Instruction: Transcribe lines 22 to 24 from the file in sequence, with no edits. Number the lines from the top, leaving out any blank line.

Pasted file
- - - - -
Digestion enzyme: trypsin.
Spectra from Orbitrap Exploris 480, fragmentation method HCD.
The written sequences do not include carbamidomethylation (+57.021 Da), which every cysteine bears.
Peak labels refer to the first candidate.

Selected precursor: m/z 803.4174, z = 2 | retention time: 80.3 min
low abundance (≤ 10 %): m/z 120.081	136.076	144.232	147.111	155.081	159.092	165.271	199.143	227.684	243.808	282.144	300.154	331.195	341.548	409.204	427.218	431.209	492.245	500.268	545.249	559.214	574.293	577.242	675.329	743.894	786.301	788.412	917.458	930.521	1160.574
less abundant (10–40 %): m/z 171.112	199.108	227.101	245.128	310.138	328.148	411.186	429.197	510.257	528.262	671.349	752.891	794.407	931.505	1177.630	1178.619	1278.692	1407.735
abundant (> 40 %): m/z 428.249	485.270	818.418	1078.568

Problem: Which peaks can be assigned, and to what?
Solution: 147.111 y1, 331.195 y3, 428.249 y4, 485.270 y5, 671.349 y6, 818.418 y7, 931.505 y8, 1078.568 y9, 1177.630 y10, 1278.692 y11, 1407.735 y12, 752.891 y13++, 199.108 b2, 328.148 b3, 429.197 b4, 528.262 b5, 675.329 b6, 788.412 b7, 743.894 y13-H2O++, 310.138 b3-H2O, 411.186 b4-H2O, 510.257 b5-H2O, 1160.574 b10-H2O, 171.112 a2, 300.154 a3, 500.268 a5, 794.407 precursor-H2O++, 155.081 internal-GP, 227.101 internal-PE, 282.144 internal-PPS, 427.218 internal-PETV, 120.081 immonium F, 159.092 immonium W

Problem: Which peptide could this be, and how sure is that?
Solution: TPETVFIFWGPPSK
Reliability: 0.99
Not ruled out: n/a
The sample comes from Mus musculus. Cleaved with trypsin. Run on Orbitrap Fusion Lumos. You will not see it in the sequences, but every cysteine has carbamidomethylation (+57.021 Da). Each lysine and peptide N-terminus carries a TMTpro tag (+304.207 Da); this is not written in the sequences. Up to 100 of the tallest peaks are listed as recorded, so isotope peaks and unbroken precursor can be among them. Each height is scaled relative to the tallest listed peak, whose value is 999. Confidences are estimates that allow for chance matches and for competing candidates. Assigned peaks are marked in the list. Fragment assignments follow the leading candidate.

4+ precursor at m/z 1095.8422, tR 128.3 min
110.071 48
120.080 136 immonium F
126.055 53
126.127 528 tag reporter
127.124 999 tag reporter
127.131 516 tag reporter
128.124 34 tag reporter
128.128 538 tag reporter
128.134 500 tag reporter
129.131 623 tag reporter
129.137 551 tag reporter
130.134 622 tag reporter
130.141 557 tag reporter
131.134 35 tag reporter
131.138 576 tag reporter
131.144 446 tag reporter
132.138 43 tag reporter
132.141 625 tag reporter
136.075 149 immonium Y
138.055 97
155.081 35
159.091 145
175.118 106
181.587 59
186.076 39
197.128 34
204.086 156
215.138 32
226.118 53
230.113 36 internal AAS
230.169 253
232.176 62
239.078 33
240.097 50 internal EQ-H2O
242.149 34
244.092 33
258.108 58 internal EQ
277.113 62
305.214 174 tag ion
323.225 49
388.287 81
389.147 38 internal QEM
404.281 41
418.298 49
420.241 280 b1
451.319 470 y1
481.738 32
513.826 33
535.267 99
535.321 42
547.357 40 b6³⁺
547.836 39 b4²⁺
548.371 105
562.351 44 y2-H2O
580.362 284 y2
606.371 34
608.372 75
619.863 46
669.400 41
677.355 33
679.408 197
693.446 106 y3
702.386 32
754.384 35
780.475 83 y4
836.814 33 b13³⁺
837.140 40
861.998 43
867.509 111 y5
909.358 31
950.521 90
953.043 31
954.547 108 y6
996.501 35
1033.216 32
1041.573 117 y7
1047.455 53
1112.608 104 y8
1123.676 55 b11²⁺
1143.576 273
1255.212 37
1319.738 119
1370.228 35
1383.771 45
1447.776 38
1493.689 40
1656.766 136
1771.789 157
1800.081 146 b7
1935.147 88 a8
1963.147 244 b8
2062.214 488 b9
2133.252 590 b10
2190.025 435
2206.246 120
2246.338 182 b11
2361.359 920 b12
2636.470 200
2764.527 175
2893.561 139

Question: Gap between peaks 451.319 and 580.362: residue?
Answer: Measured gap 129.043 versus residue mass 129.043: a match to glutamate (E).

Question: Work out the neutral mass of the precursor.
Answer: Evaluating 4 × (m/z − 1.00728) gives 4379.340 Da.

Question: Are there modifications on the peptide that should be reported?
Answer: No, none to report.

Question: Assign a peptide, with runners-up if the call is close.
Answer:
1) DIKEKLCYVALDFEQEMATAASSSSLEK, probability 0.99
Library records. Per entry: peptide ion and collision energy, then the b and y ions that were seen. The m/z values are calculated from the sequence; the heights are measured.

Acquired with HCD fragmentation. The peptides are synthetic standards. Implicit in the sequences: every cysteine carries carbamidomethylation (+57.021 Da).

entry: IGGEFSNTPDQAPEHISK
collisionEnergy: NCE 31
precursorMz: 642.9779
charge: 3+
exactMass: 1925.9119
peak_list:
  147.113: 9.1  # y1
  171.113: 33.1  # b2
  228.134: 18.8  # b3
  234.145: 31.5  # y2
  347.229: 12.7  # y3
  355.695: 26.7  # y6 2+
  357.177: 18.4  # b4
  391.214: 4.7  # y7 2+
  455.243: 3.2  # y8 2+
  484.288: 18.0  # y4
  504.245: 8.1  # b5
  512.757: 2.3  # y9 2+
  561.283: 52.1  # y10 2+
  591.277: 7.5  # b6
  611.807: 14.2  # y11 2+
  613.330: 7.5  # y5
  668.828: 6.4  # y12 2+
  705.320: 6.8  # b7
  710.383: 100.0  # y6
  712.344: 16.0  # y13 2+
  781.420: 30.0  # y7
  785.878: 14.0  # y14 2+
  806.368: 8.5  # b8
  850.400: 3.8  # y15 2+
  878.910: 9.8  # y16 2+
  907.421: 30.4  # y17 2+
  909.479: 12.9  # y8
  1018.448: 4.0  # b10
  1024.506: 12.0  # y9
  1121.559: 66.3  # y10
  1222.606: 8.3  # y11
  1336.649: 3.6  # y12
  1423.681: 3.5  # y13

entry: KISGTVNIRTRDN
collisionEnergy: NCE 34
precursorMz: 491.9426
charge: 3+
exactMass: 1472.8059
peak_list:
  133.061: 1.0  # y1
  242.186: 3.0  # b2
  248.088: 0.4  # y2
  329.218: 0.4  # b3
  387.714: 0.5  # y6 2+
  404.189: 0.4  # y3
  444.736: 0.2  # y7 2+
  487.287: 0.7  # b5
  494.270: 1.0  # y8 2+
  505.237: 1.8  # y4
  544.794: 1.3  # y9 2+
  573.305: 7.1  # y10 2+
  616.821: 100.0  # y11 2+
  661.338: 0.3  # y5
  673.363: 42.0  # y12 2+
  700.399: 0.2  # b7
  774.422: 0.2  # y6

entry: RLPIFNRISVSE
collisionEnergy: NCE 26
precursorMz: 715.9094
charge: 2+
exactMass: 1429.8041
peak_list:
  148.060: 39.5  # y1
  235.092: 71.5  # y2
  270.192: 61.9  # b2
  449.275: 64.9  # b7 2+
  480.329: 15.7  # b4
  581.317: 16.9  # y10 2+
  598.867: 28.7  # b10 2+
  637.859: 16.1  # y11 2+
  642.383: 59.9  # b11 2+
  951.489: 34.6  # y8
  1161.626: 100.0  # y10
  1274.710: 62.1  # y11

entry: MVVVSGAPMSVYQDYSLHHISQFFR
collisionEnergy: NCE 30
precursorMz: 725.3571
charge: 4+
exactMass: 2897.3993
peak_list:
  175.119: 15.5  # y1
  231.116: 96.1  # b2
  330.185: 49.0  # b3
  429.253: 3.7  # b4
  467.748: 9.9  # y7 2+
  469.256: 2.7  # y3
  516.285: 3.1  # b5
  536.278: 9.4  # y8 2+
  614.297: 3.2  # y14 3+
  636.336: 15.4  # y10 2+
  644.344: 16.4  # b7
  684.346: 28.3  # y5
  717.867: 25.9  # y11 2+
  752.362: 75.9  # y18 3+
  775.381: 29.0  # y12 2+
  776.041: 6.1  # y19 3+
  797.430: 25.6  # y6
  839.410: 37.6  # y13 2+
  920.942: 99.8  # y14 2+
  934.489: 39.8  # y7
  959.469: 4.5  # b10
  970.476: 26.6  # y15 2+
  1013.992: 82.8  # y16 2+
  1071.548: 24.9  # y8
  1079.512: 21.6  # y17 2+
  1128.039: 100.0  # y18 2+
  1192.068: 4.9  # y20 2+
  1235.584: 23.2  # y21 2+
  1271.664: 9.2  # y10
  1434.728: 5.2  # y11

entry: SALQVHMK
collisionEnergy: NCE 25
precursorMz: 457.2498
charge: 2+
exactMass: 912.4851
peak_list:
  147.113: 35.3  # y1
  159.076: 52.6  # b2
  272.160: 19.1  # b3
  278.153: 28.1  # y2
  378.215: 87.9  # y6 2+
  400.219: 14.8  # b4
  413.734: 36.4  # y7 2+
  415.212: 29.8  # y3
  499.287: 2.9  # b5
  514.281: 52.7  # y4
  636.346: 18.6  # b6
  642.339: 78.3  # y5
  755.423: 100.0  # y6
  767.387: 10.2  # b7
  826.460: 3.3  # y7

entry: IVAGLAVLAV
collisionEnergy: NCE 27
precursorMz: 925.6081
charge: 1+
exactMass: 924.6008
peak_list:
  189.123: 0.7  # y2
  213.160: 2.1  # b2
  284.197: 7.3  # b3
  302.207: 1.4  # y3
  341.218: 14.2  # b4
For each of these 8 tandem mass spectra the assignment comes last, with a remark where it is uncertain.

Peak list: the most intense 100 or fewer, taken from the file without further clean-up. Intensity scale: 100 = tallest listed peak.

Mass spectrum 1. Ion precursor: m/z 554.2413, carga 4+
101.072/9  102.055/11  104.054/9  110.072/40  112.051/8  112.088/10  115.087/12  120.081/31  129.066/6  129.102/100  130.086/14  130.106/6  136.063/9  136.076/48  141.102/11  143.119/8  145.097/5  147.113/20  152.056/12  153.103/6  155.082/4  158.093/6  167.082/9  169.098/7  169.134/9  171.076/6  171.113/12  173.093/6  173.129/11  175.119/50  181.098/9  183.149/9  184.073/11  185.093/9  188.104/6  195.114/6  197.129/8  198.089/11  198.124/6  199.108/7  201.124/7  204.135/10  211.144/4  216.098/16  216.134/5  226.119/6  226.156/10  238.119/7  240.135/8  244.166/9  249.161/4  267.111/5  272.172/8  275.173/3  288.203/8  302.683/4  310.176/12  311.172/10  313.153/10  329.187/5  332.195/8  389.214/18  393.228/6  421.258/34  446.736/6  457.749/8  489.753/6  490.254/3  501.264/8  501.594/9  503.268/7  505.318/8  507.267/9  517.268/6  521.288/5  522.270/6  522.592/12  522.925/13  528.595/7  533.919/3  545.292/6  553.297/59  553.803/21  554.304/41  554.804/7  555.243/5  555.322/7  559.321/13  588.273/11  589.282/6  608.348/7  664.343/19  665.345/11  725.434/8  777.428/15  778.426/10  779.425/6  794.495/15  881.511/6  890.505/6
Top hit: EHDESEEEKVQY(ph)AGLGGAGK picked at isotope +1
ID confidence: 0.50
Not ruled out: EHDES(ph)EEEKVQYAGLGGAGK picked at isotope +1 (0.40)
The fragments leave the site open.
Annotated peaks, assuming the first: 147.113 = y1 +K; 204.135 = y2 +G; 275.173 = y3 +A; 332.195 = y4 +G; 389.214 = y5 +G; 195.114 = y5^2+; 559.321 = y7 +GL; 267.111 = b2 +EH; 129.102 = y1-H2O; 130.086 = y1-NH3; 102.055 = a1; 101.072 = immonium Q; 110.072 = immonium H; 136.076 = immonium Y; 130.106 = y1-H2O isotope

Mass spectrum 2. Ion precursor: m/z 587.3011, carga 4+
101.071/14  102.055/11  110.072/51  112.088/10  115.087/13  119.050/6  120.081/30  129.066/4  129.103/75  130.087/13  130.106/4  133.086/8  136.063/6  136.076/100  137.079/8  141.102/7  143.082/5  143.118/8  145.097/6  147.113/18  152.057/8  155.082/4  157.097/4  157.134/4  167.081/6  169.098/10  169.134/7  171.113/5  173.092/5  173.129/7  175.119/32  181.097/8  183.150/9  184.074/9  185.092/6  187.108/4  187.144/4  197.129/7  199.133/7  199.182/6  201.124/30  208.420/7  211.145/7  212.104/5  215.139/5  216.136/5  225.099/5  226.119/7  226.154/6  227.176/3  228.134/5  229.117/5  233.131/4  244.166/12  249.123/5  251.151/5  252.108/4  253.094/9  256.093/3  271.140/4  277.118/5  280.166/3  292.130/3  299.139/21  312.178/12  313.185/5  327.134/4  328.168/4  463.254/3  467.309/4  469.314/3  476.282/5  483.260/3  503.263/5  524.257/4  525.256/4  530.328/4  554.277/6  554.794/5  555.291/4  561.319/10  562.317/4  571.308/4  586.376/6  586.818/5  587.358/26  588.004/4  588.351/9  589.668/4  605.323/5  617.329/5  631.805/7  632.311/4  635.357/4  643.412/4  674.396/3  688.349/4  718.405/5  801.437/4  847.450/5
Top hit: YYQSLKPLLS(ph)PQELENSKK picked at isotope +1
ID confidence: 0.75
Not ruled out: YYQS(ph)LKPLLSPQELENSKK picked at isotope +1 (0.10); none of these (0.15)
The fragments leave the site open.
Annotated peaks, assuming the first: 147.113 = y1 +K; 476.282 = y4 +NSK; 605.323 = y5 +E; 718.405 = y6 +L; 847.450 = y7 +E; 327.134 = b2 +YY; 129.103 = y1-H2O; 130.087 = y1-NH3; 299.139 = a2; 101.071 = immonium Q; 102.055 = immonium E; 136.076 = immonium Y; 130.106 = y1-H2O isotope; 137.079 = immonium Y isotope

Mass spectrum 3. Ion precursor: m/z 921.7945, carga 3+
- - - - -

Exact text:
127.131 516 tag reporter
128.124 34 tag reporter
128.128 538 tag reporter